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Local Playwright Tackles Intersection of Race, Mental Health

Suicide is four times higher among African-American men than African-American women, according to federal statistics. (thaddeus coates/courtesy of Marshall Gillson)
Suicide is four times higher among African-American men than African-American women, according to federal statistics. (thaddeus coates/courtesy of Marshall Gillson)
July 5, 2019

SOMERVILLE, Mass. – Mental health and the stigma surrounding it are the topics of a new play that's getting a first read this Sunday in Somerville, with a public forum to follow.

The play, "Alone Together," is by local poet, playwright and mental health advocate Marshall Gillson, and was developed with a grant from the Somerville Arts Council.

The play highlights one couple's struggles for emotional wellness, and their particular challenges with it as African Americans.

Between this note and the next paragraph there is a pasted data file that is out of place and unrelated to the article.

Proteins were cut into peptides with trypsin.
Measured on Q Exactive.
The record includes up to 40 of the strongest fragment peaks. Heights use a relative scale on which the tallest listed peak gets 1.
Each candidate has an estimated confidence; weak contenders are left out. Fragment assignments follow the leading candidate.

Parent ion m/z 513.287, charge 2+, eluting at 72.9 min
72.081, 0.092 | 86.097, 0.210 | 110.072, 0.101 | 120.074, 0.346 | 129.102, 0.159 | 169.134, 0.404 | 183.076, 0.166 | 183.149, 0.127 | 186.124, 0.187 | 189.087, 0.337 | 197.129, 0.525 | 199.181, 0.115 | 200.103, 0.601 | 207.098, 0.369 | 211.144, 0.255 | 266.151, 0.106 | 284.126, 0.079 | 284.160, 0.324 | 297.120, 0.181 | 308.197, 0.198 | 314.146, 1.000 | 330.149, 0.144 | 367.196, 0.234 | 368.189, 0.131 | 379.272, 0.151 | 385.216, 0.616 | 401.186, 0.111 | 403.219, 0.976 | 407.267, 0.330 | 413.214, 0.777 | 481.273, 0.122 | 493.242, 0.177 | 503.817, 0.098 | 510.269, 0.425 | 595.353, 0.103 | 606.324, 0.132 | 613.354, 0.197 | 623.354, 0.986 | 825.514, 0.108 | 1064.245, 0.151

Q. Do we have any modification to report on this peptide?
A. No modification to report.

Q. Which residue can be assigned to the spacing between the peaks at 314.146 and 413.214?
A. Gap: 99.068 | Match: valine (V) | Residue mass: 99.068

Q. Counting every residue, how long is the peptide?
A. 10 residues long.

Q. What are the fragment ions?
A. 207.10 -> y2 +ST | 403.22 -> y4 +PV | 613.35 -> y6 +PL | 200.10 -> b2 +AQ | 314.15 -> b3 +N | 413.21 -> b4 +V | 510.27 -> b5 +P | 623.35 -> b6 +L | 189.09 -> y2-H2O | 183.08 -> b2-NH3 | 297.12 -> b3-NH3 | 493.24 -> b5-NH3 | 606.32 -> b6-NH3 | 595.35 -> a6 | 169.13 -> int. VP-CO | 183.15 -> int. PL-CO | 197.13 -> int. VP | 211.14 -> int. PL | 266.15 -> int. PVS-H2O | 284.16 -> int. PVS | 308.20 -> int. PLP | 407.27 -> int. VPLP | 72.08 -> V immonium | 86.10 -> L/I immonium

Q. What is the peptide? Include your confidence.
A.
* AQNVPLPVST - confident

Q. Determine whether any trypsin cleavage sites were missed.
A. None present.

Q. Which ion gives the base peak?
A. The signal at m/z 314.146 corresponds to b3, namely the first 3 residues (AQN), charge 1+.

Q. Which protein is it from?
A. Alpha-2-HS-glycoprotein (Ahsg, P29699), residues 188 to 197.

Gillson says the idea for the play was born out of his own experience.

"I had juvenile depression,” he relates. “I was suicidal very, very young. I was really emotional and didn't understand it, and didn't have a way to express it, and a way to evaluate it and a way to, like, deal with its significance in my life. So, I started writing as, like, a venue for that."

The play tells the story of a black couple trapped during a snowstorm, who must navigate the space with each other – and their mental health issues.

Local actors Mindy Britto and Christian Thomas will be doing the reading, with a discussion to follow by psychologist Charmain Jackman.

According to the World Health Organization (WHO), one in four people struggles with mental illness at some point in his or her life. For black Americans dealing with the stress of systemic racism, the numbers can be even higher.

Gillson says he wanted to create the space for discussion around these issues, which are so often hidden or minimized, even among family and friends.

"There's a lot of stigma around mental health, because black people feel like we're supposed to be strong and we're supposed to be overcoming constantly,” he states. “It's dismissed as, like, 'Well, that's fine, you can feel however you want, but we don't have the resources to deal with that.' Or, 'You don't have the space to deal with that, you need to be thinking about surviving.' And, like, that's part of surviving."

The event is free and open to the public. It's this Sunday, from 1:30 to 4 p.m. at Arts at the Armory in Somerville.

Jenn Stanley, Public News Service - MA